Father Byrne generously allowed the submission, as compiled by the editor, to be distributed to a number of persons for comment. These were: Professor Frank Moloney SDB, AM, Sister Shirley Sedawie NDS, The Reverend Anne Amos, The Reverend Dr Colin Kruse and The Reverend Dr Nigel Mitchell. The form in which it now appears in this publication was approved by Father Byrne. Readers are referred to his widely acclaimed commentary, Romans (Collegeville, Minnesota: Glazier, 1996), for a fuller treatment of some of the issues raised in this document.
The Annotated Bibliography is the work of The Reverend Professor Emeritus Nigel Watson and exhibits all the signs of his customary meticulous scholarship.
Finally, recognition must be made of the patient support of the past and present Chairmen and members of the Executive Committee of the Council and it is to be hoped that this will be rewarded by the wide acceptance of what has, at last, appeared in print.
"The worst tragedy for a poet is to be admired through being misunderstood." If this is true of the poet it is no less so of anyone who puts pen to paper. Numbered among those whose writings have suffered in this way and whose reputation has been at the mercy of interpreters is the Apostle Paul. But an even greater tragedy has been the effect that this misunderstanding of Paul's writings has had upon the way in which Judaism has been perceived generally within the Church. In the long common history of Jews and Christians, particularly where this has been located in the western world, the New Testament letters of Paul have played an important, if not central, role in the way in which Jews and Christians have understood and related to each other.
It is not the intention of this statement to suggest that the differences between Christianity and Judaism should be disregarded or presented in any way that questions the authenticity or integrity of either of these great world religions. What is at issue, however, is the right of the adherents of each of these faiths to be presented in a way that does not conflict with their own self-understanding.
If there is substance in the claim that the writings of Paul have generally been misunderstood, why, when, and how did that misunderstanding occur? For a detailed examination of this question the reader is referred to certain works listed in the Annotated Bibliography provided. Only a cursory investigation is possible here.
It would appear to have been Augustine of Hippo (354-430) who first applied the Pauline depiction of the doctrine of divine righteousness to his own predicament. However it was not until the time of the Protestant Reformation in the early sixteenth century that the thought of Paul was presented in such a way as to set in opposition to each other two possible human responses to God. The one which spoke to Martin Luther's own religious quest is what is spoken of as "the doctrine of justification by faith", that is, that the standing of any person before God is solely dependent upon that person's faith in the grace of God as demonstrated in the life, death and resurrection of Jesus Christ. The other, and the one vehemently rejected by Luther and his fellow Reformers, is, for the sake of convenience, referred to as "works-righteousness". By this is meant the human attempt to be acceptable to God through the performance of good deeds. In Luther's immediate context the latter position was exemplified, so he claimed, in the thinking and practice of his Roman Catholic opponents. In the New Testament context it was taken to be the position adopted by those who were opposed to Paul, specifically those who adhered to Judaism and whose lives centred upon the Torah, the Law. In this way Luther's own experience in his opposition to what he believed to be the tenets of late medieval Catholicism was seen as parallel to that of Paul in his confrontation with Jews who remained within their ancestral faith.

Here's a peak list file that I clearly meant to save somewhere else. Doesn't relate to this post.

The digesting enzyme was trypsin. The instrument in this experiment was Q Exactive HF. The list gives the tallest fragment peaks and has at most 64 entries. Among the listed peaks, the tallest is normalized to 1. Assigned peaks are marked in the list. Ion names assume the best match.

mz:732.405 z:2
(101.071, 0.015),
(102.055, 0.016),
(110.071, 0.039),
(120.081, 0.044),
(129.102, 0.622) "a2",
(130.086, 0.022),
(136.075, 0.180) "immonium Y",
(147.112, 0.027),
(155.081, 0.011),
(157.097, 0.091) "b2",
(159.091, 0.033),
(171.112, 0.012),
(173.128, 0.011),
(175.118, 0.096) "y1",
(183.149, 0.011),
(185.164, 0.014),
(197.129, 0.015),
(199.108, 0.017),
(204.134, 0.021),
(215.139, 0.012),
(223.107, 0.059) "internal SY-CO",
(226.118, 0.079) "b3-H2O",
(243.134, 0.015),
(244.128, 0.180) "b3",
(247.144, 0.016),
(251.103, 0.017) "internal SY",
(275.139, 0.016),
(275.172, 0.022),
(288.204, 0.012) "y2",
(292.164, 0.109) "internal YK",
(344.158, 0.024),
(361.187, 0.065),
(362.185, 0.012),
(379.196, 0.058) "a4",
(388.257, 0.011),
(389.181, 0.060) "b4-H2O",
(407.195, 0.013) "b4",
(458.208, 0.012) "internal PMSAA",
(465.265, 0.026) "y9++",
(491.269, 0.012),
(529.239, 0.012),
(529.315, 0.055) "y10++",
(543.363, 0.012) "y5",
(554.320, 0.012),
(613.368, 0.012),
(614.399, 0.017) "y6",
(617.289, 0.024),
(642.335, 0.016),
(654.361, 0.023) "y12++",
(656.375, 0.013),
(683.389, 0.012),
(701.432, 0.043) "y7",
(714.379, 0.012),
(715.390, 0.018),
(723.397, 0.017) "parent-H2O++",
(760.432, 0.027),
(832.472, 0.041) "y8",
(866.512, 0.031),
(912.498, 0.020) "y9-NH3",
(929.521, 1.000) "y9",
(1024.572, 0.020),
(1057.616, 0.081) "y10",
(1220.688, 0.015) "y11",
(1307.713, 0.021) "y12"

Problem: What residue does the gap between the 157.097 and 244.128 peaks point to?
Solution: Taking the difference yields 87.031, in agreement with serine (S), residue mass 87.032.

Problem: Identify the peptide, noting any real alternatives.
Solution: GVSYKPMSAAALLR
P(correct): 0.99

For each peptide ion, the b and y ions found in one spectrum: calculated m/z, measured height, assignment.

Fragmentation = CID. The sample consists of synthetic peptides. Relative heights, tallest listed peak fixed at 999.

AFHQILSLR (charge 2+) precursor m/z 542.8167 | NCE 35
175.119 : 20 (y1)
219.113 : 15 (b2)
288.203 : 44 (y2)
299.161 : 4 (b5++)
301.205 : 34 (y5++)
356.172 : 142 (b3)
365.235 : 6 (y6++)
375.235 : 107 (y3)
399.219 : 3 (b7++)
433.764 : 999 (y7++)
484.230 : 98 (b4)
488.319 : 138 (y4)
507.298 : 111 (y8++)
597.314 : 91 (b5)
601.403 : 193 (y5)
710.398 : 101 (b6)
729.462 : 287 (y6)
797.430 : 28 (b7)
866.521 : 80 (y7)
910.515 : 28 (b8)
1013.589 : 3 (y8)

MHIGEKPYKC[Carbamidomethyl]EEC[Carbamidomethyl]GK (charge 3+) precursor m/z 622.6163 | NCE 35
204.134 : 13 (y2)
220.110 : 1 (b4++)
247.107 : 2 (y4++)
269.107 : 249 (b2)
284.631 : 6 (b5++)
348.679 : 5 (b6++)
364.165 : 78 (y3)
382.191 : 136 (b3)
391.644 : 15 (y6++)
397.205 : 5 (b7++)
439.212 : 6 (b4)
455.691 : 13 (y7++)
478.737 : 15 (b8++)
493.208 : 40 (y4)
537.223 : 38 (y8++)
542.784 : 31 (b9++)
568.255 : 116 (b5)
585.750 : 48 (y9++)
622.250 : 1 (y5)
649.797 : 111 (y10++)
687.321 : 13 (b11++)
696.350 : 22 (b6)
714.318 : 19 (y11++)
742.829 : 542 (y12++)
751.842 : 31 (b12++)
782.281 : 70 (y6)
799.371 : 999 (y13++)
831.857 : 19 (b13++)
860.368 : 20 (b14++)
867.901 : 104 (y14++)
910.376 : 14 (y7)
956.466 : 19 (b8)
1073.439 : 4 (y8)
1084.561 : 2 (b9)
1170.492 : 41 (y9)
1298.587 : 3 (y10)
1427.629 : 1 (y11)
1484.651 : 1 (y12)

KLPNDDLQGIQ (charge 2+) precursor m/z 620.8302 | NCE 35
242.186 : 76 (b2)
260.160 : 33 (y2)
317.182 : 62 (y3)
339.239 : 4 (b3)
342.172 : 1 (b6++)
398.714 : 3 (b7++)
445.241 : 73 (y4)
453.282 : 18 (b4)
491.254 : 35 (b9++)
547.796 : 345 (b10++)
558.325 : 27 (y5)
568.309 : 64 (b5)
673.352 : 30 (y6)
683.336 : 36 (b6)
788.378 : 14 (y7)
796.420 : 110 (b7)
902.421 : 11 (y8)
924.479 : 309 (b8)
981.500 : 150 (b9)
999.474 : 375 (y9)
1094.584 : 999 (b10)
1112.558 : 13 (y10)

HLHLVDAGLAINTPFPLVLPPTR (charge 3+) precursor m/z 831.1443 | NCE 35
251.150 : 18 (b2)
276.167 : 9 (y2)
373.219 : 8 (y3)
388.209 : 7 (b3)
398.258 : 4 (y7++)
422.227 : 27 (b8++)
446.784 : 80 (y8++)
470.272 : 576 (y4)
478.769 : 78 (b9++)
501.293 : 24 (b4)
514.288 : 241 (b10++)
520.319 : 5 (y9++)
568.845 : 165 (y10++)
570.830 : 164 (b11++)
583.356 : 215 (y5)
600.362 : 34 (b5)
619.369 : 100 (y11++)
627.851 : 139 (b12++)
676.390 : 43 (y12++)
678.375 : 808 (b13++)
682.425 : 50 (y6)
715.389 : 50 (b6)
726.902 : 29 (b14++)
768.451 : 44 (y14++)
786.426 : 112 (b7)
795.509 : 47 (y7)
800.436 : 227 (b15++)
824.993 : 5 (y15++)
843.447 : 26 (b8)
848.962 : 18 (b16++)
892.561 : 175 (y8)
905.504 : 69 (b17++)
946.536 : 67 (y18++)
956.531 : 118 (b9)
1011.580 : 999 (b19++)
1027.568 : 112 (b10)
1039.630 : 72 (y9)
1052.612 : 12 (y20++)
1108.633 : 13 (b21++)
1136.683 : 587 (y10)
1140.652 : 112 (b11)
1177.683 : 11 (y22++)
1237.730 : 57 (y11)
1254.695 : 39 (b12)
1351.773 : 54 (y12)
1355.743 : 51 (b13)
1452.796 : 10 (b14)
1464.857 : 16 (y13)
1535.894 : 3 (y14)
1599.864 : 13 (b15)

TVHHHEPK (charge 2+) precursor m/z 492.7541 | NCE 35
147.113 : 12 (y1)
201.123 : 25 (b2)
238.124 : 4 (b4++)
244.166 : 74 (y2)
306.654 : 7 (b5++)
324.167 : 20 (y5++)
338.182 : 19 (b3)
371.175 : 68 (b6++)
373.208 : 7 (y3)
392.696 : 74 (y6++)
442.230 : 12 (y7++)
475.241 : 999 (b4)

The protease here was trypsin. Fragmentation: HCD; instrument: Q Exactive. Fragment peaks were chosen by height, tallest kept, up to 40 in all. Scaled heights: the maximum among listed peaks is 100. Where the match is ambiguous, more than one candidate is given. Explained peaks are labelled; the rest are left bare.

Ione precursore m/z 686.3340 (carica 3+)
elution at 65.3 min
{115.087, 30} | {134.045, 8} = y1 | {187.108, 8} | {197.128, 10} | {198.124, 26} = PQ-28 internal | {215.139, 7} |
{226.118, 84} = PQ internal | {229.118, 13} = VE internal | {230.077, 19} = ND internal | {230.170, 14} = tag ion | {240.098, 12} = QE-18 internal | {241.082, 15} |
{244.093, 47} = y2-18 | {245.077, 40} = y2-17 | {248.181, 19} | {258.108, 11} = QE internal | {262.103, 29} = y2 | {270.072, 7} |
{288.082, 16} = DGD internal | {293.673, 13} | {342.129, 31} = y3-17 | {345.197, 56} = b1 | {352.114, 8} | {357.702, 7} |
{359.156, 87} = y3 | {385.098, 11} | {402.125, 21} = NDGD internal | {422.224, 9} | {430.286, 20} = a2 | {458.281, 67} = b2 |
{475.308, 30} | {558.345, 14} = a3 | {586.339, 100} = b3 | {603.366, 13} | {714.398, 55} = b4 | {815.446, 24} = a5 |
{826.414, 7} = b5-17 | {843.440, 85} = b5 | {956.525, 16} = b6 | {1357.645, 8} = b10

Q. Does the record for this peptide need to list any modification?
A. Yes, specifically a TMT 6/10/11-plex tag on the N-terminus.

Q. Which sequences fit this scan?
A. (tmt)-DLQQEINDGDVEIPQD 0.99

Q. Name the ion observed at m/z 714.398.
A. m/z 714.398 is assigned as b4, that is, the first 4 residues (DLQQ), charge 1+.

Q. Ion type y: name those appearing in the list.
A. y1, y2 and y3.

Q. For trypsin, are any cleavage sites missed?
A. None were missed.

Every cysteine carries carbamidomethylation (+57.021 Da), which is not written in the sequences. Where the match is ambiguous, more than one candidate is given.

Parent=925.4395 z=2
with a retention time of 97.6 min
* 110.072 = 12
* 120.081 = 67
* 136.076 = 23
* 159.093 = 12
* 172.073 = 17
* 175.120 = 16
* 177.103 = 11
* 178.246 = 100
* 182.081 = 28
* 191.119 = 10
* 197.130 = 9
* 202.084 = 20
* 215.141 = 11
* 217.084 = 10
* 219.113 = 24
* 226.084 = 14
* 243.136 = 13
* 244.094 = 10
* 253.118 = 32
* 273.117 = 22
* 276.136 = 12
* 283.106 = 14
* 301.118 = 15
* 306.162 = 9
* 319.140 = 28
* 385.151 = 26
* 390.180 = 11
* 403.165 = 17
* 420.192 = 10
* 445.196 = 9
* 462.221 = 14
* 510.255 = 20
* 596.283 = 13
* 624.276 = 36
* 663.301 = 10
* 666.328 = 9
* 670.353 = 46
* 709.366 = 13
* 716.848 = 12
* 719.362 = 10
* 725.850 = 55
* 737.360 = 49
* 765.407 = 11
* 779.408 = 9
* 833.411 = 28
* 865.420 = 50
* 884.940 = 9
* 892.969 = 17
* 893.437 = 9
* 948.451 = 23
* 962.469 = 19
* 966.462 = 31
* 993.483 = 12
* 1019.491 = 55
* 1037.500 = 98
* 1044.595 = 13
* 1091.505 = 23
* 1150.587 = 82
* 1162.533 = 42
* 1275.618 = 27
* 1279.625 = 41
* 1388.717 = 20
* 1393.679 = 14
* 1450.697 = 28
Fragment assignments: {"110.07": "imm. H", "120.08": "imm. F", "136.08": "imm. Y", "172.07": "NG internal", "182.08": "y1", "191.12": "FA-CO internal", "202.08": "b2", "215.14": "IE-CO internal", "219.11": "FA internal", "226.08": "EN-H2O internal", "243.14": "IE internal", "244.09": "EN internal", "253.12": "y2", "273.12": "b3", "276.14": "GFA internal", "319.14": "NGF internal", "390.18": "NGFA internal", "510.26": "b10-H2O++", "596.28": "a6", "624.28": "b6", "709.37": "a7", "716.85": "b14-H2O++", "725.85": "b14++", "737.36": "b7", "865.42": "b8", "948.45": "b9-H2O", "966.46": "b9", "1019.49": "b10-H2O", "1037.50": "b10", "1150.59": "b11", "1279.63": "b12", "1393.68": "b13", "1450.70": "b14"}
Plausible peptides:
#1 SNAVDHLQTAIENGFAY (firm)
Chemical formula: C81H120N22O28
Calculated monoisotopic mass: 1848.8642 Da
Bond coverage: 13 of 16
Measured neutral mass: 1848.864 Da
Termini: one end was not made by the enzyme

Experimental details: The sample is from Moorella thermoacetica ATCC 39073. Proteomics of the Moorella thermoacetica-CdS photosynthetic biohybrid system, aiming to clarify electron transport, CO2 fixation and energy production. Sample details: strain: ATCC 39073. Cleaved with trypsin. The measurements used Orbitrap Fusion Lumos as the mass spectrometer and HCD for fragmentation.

It is this view of Judaism as a religion of "works-righteousness", a human attempt to achieve divine acceptance through deeds, even good deeds, that has dominated Protestant theological thinking down to modern times and which has yet to be entirely eradicated. Though it may have had a different origin, the traditional Roman Catholic understanding and presentation of Judaism has suffered from a similar harmful caricaturing, The efforts, over the centuries, of Jewish scholars to correct this persistently damaging appraisal of Judaism have been ignored by almost all Christian scholars until very recently There have been notable exceptions among the latter, not least George Foot Moore in the United States early in this century and, a little later, James Parkes of the United Kingdom.